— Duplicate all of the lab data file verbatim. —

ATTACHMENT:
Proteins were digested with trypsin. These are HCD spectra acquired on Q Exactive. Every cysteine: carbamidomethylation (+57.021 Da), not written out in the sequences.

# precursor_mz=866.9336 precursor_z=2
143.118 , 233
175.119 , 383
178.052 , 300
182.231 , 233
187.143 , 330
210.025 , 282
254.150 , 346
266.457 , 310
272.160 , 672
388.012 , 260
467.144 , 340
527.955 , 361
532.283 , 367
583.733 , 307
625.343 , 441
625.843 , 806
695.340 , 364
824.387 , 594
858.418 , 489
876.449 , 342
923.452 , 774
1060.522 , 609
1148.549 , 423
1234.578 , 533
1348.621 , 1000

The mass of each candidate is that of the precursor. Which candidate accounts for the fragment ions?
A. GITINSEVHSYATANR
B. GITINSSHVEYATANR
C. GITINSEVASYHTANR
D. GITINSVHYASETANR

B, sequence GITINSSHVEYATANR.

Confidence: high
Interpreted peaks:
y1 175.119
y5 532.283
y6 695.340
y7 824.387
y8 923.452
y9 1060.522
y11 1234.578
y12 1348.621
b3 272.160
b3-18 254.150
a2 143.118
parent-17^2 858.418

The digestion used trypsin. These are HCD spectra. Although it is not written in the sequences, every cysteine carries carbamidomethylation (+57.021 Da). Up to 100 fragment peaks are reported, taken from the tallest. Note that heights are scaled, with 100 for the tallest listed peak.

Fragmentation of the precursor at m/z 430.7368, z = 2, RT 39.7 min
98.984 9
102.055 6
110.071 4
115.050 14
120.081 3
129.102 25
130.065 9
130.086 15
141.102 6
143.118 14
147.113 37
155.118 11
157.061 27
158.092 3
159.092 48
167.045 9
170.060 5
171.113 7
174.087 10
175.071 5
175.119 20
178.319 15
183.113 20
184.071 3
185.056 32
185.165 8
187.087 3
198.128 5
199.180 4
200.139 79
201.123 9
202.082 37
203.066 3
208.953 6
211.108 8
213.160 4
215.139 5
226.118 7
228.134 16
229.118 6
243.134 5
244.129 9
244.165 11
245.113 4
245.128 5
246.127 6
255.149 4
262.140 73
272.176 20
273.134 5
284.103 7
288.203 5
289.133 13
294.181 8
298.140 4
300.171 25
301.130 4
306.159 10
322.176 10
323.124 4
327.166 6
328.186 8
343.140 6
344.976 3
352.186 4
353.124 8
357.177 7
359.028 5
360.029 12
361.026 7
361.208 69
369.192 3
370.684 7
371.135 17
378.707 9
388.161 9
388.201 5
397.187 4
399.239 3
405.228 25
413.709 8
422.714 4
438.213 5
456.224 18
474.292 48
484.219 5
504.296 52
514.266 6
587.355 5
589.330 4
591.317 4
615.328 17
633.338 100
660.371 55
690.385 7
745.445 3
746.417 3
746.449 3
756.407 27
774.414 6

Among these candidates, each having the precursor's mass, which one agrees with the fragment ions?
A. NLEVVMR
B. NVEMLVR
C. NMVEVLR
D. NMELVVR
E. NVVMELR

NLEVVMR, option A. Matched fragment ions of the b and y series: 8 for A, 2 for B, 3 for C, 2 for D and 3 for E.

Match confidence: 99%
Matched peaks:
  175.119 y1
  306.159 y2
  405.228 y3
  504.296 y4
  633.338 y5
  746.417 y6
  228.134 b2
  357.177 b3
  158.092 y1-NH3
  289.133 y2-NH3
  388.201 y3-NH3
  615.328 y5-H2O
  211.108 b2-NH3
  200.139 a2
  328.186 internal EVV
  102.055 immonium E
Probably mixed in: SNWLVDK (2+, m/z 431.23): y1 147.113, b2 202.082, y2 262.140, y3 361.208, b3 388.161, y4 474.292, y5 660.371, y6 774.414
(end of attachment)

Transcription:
Proteins were digested with trypsin. These are HCD spectra acquired on Q Exactive. Every cysteine: carbamidomethylation (+57.021 Da), not written out in the sequences.

# precursor_mz=866.9336 precursor_z=2
143.118 , 233
175.119 , 383
178.052 , 300
182.231 , 233
187.143 , 330
210.025 , 282
254.150 , 346
266.457 , 310
272.160 , 672
388.012 , 260
467.144 , 340
527.955 , 361
532.283 , 367
583.733 , 307
625.343 , 441
625.843 , 806
695.340 , 364
824.387 , 594
858.418 , 489
876.449 , 342
923.452 , 774
1060.522 , 609
1148.549 , 423
1234.578 , 533
1348.621 , 1000

The mass of each candidate is that of the precursor. Which candidate accounts for the fragment ions?
A. GITINSEVHSYATANR
B. GITINSSHVEYATANR
C. GITINSEVASYHTANR
D. GITINSVHYASETANR

B, sequence GITINSSHVEYATANR.

Confidence: high
Interpreted peaks:
y1 175.119
y5 532.283
y6 695.340
y7 824.387
y8 923.452
y9 1060.522
y11 1234.578
y12 1348.621
b3 272.160
b3-18 254.150
a2 143.118
parent-17^2 858.418

The digestion used trypsin. These are HCD spectra. Although it is not written in the sequences, every cysteine carries carbamidomethylation (+57.021 Da). Up to 100 fragment peaks are reported, taken from the tallest. Note that heights are scaled, with 100 for the tallest listed peak.

Fragmentation of the precursor at m/z 430.7368, z = 2, RT 39.7 min
98.984 9
102.055 6
110.071 4
115.050 14
120.081 3
129.102 25
130.065 9
130.086 15
141.102 6
143.118 14
147.113 37
155.118 11
157.061 27
158.092 3
159.092 48
167.045 9
170.060 5
171.113 7
174.087 10
175.071 5
175.119 20
178.319 15
183.113 20
184.071 3
185.056 32
185.165 8
187.087 3
198.128 5
199.180 4
200.139 79
201.123 9
202.082 37
203.066 3
208.953 6
211.108 8
213.160 4
215.139 5
226.118 7
228.134 16
229.118 6
243.134 5
244.129 9
244.165 11
245.113 4
245.128 5
246.127 6
255.149 4
262.140 73
272.176 20
273.134 5
284.103 7
288.203 5
289.133 13
294.181 8
298.140 4
300.171 25
301.130 4
306.159 10
322.176 10
323.124 4
327.166 6
328.186 8
343.140 6
344.976 3
352.186 4
353.124 8
357.177 7
359.028 5
360.029 12
361.026 7
361.208 69
369.192 3
370.684 7
371.135 17
378.707 9
388.161 9
388.201 5
397.187 4
399.239 3
405.228 25
413.709 8
422.714 4
438.213 5
456.224 18
474.292 48
484.219 5
504.296 52
514.266 6
587.355 5
589.330 4
591.317 4
615.328 17
633.338 100
660.371 55
690.385 7
745.445 3
746.417 3
746.449 3
756.407 27
774.414 6

Among these candidates, each having the precursor's mass, which one agrees with the fragment ions?
A. NLEVVMR
B. NVEMLVR
C. NMVEVLR
D. NMELVVR
E. NVVMELR

NLEVVMR, option A. Matched fragment ions of the b and y series: 8 for A, 2 for B, 3 for C, 2 for D and 3 for E.

Match confidence: 99%
Matched peaks:
  175.119 y1
  306.159 y2
  405.228 y3
  504.296 y4
  633.338 y5
  746.417 y6
  228.134 b2
  357.177 b3
  158.092 y1-NH3
  289.133 y2-NH3
  388.201 y3-NH3
  615.328 y5-H2O
  211.108 b2-NH3
  200.139 a2
  328.186 internal EVV
  102.055 immonium E
Probably mixed in: SNWLVDK (2+, m/z 431.23): y1 147.113, b2 202.082, y2 262.140, y3 361.208, b3 388.161, y4 474.292, y5 660.371, y6 774.414